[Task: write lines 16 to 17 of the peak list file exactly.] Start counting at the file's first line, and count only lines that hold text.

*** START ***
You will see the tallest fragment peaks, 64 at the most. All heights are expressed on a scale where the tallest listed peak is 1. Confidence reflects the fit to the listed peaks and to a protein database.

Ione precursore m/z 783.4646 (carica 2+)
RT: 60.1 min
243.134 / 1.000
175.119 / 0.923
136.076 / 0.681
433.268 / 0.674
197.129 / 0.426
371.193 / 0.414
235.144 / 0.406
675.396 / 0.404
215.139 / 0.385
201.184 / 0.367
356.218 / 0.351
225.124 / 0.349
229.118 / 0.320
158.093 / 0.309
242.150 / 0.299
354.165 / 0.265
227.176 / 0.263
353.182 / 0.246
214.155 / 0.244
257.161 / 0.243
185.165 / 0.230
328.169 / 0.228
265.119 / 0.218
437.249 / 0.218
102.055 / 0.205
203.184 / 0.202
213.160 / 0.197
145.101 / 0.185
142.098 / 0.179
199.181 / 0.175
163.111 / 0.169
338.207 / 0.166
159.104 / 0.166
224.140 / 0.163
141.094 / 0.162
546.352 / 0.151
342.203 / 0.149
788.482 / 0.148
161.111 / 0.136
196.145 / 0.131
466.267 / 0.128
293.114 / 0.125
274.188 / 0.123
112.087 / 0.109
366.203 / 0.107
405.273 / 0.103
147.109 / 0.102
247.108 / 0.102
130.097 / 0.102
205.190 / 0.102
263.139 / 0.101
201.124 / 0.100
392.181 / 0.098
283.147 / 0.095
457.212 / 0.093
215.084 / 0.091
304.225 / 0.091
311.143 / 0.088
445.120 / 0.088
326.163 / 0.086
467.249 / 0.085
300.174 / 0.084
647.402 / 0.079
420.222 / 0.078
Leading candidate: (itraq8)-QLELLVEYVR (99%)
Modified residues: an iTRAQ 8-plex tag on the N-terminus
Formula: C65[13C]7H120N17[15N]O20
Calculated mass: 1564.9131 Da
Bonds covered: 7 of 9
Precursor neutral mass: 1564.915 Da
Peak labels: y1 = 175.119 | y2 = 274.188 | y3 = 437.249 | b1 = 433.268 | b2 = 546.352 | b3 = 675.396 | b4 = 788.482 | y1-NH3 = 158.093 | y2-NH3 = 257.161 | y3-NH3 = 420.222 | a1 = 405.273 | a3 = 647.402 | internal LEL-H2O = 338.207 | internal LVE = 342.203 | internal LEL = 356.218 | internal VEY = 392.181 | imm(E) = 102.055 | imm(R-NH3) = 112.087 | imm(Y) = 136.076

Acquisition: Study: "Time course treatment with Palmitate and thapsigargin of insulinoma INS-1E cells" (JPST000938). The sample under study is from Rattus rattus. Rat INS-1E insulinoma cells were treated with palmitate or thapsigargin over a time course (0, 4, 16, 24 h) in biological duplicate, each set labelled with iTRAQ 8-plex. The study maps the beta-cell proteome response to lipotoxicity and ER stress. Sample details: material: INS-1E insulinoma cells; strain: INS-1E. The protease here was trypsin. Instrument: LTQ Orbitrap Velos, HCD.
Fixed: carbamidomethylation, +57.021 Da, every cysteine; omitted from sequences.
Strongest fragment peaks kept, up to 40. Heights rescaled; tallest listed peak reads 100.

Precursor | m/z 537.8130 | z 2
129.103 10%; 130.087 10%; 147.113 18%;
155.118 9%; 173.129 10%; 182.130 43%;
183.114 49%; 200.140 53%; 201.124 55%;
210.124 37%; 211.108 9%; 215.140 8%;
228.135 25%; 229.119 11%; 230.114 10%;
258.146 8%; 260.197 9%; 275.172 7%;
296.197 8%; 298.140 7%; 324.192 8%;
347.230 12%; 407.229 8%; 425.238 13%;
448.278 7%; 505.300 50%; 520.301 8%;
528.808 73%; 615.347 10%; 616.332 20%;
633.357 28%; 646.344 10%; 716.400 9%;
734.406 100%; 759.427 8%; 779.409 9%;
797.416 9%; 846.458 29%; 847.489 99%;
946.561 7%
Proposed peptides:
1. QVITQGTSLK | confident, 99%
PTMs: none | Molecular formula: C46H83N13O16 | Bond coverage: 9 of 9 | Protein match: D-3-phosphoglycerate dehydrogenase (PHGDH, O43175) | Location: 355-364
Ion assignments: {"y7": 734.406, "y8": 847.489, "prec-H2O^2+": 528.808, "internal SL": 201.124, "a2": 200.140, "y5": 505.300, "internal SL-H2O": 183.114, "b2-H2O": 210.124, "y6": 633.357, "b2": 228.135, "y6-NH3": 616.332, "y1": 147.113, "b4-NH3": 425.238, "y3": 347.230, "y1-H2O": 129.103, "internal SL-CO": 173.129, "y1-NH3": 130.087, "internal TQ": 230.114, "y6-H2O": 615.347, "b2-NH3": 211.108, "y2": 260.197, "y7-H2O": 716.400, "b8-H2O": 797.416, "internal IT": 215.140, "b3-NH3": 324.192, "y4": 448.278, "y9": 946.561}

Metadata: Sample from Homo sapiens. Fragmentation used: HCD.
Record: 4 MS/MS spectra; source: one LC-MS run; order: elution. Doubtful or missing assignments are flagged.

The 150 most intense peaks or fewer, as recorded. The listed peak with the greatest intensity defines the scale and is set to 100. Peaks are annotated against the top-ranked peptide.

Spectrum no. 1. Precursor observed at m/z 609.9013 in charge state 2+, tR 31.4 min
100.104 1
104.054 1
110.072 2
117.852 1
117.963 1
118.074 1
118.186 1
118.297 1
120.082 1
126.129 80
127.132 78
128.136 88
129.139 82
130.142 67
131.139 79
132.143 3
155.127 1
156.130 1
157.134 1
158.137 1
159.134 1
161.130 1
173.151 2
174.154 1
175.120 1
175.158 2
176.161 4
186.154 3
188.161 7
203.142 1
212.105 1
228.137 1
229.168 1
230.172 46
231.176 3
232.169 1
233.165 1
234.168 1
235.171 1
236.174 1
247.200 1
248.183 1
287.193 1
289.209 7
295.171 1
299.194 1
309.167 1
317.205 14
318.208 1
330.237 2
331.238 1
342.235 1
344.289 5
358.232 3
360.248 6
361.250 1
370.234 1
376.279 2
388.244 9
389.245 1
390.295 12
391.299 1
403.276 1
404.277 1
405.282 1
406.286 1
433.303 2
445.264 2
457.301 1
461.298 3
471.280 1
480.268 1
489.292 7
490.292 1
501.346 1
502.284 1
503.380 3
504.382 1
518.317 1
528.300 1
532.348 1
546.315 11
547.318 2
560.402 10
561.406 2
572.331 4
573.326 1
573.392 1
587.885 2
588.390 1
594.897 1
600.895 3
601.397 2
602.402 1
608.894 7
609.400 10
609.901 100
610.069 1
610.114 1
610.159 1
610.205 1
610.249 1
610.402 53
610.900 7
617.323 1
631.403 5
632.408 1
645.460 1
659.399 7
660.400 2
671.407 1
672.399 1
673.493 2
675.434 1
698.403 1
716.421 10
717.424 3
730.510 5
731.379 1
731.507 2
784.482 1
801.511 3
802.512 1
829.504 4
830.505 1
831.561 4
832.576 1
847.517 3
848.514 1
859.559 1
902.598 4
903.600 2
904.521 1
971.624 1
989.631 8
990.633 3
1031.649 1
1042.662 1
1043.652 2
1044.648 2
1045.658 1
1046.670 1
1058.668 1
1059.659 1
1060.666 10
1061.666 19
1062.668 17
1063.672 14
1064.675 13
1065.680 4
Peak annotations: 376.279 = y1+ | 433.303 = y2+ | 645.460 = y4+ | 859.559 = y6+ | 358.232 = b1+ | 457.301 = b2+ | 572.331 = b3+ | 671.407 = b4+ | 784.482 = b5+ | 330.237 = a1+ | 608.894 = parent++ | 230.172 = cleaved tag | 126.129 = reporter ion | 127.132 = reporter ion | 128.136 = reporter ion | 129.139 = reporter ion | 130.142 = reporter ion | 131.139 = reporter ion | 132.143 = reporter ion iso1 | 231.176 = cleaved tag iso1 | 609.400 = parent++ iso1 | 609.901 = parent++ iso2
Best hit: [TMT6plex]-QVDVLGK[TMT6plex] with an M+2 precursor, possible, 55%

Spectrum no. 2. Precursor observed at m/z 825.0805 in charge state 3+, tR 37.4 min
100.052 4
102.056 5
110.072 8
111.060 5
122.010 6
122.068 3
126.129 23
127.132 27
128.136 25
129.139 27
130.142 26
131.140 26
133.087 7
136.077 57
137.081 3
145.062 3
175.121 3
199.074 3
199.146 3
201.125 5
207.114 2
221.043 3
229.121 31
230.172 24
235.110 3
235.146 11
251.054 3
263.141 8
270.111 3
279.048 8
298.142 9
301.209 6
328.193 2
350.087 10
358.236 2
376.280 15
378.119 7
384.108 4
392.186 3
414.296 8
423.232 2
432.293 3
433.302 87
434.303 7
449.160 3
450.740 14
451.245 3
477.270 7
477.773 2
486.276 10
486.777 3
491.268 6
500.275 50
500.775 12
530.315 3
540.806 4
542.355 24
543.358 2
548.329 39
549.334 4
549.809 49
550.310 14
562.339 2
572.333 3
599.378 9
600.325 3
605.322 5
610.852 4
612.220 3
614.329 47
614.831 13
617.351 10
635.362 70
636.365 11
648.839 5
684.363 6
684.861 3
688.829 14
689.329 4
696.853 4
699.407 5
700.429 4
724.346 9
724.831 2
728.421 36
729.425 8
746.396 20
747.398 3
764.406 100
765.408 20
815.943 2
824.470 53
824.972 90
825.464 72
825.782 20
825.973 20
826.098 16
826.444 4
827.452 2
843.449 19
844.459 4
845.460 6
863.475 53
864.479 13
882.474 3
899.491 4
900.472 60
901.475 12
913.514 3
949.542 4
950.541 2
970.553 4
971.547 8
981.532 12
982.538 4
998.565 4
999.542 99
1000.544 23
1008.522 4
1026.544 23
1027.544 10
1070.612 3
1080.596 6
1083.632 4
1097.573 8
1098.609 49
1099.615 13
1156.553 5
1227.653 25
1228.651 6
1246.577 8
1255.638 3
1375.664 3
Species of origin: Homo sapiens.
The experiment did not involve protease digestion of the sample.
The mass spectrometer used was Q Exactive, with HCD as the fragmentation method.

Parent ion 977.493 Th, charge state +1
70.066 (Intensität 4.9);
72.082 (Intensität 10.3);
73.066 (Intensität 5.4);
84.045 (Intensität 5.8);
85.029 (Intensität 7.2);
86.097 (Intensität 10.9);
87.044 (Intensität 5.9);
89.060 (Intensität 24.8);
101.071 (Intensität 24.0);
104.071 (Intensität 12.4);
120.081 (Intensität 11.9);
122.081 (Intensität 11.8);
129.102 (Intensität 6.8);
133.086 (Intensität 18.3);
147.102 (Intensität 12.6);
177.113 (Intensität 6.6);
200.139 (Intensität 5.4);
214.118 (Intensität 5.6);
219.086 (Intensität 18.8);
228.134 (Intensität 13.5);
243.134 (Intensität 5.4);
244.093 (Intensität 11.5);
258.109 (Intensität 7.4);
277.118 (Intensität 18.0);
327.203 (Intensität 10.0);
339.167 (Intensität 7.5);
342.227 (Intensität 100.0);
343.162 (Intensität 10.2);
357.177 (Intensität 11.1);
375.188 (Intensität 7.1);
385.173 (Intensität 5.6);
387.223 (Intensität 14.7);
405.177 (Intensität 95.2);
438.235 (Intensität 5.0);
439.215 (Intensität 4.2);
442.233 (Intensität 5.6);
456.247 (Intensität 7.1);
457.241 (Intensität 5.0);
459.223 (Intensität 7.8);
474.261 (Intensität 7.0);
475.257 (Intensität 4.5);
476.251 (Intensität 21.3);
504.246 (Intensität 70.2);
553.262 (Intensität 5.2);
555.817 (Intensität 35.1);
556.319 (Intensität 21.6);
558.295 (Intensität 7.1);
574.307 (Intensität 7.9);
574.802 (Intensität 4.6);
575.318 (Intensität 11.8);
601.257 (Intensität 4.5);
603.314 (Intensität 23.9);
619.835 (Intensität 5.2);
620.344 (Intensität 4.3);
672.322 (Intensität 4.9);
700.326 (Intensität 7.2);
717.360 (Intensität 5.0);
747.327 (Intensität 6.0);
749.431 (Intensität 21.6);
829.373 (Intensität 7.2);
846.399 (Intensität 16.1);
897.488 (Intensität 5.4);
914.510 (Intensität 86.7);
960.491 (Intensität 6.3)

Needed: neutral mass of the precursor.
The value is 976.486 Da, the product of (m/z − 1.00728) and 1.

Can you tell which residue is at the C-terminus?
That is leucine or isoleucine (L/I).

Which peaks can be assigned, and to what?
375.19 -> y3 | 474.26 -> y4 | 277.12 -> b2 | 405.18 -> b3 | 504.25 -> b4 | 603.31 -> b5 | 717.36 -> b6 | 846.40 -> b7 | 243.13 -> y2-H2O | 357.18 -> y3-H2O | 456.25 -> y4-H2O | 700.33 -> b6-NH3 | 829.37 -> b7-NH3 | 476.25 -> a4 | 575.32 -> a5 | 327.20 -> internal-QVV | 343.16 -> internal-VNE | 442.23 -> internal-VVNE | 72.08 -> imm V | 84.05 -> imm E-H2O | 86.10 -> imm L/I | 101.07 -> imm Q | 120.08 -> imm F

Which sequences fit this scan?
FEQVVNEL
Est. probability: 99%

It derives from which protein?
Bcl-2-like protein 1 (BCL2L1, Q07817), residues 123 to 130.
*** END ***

229.118 / 0.320
158.093 / 0.309